Where we tell it like it is

I’ve been living in Jerusalem for nearly 9 years now. Ironically, the very thing that drove me nuts about living here is something I’ve come to value and appreciate.

Living here, I am struck by the realness of the way that we deal with life.

I don’t mean to say that life in other places is somehow superficial. I’ve had some incredibly rich life experiences both in NY and Melbourne, and a very brief stint in the Ukraine many years ago.

It’s just that living in Jerusalem feels somehow more real than anywhere else I’ve been. When I say real, I mean in your face. You-can’t-run-away-from-it kind of real.

Here people don’t shy away from telling you what’s happening in their lives. I used to think it was just the therapist in me… now I know otherwise – many Jerusalemites spill, and do this with everyone and anyone.

When I first moved here I was shocked at how there was seemingly no pretense from people I interacted with. I can remember sharing a shopping experience with an Israeli relative. I was telling her that I was annoyed about how I was often greeted at the kupah (till) with a sour check-out person. This of course was usually following an often-grueling shopping experience involving pushing and elbowing.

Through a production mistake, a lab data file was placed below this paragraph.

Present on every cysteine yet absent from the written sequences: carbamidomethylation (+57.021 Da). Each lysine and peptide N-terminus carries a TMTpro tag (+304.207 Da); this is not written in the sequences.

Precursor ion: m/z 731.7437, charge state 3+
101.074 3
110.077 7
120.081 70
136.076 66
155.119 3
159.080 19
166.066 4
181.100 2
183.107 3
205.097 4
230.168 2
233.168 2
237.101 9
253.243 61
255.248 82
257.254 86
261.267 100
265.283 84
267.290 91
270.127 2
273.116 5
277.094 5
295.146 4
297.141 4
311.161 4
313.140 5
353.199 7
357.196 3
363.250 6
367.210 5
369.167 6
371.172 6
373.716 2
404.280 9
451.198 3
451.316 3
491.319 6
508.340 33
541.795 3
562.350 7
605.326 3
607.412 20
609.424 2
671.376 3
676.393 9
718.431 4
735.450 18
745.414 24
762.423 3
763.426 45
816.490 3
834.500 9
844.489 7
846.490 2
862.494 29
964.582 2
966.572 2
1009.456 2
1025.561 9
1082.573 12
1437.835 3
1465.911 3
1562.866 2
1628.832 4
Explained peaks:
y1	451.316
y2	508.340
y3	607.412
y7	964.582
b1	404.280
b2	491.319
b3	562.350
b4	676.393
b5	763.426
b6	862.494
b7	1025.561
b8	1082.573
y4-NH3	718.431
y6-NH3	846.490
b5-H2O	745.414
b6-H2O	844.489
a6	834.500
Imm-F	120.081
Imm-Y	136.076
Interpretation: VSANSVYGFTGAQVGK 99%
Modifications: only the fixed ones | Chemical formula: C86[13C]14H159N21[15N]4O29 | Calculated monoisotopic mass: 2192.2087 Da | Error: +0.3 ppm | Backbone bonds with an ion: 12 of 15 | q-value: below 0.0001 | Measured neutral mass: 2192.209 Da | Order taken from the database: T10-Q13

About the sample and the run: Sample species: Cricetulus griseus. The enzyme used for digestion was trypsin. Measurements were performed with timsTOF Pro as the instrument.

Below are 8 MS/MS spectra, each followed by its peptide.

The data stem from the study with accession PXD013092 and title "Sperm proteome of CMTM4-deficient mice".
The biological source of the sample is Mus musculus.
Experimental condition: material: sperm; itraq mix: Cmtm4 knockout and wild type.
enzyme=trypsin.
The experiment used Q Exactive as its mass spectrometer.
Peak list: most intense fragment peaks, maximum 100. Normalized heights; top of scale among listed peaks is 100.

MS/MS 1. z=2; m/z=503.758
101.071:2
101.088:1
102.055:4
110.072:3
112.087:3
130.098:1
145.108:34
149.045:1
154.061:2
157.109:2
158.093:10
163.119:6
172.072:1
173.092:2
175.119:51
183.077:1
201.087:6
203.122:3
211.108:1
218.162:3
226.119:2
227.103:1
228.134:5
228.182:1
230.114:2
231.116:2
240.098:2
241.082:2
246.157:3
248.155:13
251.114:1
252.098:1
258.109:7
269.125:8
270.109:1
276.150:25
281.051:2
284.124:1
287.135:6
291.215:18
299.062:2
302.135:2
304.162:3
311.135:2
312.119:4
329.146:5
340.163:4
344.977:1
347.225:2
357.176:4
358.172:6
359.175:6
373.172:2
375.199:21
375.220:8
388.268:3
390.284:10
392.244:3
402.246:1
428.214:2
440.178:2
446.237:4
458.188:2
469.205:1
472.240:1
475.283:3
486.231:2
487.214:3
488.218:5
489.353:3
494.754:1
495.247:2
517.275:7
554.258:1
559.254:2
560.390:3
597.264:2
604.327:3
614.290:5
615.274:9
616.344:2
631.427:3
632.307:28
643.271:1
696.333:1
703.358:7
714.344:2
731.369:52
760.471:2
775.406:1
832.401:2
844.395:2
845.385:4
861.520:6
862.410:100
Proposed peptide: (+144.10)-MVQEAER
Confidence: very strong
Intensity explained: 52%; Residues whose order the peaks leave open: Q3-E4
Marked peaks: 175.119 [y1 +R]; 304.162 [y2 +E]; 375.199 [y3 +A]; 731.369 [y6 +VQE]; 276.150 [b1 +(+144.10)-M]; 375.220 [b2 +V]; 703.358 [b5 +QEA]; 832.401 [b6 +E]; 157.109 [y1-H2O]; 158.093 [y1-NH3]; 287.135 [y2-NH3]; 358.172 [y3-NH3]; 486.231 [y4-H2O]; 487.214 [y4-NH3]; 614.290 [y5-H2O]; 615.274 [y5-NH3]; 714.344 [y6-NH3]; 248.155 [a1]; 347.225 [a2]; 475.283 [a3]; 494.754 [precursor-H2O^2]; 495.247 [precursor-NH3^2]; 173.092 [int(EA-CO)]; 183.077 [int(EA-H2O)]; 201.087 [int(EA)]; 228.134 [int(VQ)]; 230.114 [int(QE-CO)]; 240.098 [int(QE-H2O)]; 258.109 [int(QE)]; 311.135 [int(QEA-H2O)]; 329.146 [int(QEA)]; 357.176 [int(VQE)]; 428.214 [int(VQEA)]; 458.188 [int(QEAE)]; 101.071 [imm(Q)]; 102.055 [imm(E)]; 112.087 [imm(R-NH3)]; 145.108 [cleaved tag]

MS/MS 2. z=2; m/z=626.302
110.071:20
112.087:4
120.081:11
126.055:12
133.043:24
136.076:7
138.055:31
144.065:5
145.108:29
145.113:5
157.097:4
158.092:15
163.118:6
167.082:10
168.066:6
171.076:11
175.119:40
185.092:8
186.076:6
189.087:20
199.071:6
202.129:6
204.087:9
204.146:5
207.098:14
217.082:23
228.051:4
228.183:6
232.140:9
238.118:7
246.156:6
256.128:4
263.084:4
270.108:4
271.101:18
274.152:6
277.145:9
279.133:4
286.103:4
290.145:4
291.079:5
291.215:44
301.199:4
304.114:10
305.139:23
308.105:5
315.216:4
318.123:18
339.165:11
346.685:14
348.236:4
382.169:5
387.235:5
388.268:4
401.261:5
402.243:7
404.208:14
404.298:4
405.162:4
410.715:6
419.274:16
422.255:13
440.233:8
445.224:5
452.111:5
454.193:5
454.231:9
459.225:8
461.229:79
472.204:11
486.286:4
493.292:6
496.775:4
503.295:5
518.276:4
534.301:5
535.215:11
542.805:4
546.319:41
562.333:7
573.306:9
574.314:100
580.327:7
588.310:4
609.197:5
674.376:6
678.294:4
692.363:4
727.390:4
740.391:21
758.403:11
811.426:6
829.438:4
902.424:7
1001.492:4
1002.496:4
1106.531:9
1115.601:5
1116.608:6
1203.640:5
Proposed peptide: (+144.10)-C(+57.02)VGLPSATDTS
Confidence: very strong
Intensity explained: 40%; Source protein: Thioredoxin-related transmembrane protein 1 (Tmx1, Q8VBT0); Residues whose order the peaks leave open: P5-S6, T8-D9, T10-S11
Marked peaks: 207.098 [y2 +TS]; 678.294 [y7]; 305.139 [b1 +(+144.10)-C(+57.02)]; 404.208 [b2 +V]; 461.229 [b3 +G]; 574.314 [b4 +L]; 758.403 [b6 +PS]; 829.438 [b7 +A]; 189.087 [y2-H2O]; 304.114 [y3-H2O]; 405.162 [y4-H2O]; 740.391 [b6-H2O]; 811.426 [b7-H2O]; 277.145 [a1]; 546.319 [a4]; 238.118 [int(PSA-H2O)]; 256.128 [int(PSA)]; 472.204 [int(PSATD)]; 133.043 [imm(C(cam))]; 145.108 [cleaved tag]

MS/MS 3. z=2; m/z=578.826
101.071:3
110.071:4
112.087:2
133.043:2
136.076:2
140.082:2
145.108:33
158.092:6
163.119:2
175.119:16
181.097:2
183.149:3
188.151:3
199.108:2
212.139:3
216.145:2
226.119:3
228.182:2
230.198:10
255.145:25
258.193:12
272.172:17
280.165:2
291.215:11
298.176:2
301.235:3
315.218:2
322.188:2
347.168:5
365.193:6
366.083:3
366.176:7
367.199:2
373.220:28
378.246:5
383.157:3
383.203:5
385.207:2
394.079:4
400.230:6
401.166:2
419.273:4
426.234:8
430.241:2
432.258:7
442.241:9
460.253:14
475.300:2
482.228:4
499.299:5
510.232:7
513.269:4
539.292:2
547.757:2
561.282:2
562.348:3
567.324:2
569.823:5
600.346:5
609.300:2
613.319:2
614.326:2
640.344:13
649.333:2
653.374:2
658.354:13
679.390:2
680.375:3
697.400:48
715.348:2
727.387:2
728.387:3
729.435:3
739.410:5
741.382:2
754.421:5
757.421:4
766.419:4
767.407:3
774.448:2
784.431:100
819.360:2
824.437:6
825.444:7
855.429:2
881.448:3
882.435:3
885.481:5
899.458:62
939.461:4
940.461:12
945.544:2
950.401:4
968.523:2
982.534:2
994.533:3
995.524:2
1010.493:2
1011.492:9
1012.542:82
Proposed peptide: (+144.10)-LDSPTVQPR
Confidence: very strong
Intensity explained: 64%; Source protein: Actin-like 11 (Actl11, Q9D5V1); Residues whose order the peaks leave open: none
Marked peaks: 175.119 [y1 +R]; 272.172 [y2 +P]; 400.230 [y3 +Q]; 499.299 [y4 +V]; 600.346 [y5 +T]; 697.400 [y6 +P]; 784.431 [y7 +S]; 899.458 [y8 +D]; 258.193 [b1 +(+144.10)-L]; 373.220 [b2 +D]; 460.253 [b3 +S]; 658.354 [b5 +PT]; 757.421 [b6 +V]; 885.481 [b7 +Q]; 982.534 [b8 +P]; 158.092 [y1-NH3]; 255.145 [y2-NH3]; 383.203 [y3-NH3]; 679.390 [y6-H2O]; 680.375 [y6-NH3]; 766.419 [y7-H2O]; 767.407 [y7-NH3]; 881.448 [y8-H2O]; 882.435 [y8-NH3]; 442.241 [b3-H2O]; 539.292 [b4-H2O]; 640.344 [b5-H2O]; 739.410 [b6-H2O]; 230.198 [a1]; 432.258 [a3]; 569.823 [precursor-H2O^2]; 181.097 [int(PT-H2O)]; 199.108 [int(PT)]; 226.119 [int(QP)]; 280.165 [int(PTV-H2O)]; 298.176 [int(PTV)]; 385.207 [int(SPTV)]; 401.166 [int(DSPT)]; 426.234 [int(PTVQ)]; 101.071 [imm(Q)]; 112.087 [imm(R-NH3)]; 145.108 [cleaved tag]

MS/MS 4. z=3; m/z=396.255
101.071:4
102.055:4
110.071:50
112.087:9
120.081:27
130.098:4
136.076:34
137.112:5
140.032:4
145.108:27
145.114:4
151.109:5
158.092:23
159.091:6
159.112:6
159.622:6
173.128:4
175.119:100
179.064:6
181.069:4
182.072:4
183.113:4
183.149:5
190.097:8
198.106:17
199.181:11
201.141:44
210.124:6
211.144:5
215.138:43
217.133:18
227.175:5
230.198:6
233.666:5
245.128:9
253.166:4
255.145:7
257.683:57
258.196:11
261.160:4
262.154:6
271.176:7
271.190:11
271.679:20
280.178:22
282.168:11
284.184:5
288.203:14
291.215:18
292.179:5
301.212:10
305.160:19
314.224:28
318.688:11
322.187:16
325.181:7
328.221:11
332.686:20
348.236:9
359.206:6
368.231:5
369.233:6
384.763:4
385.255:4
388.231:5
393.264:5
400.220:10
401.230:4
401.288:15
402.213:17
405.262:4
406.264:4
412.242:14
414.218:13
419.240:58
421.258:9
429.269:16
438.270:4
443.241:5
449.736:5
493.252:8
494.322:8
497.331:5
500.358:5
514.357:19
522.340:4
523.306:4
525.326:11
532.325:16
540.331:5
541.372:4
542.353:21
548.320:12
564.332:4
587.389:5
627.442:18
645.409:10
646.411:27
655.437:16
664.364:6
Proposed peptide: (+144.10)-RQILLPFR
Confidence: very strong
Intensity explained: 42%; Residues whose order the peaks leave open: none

After all, everywhere else I’ve been, customer service seems to be a BIG thing. People are trained to leave their personal lives at home and to greet customers with a lovely smile and “Have a nice day”.

My cousin responded, “Why should a person who’s earning as little as 25 NIS an hour, who can barely pay their bills be smiling? What do they have to smile about?”

And soon after it hit me. This place is not for the faint-hearted or the fake. People living in Jerusalem wear their hearts on their sleeves. No one has time and patience for fakeness, because living here is too real. We just say it like it is…we do this to survive.

Being on a subway in New York City, although you come across all sorts of characters, the mainstream population more-or-less keep to themselves. When you shop, and bring your items to the till, you can almost always guarantee that you’ll come across a pleasant person but know nothing about their lives. The emphasis on professionalism is so strong that no one would dare share what’s happening for them. They could be going through a massive relationship trauma, have just lost a good friend, or have a child struggling at school, and you would never be the wiser.

On the one hand, it’s lovely to think the world around us is swimming in peace and loveliness. But not knowing what’s really happening for people around us creates distance. It keeps us enshrouded in a safe puffy cloud of silence. It makes us feel disconnected.

Keeping a safe distance is important at times. It protects us from getting hurt or being taken for a ride. Jerusalemites, I’ve noticed, take bigger risks even where connection is at stake. And, at least in my opinion, they’re emotionally richer for it.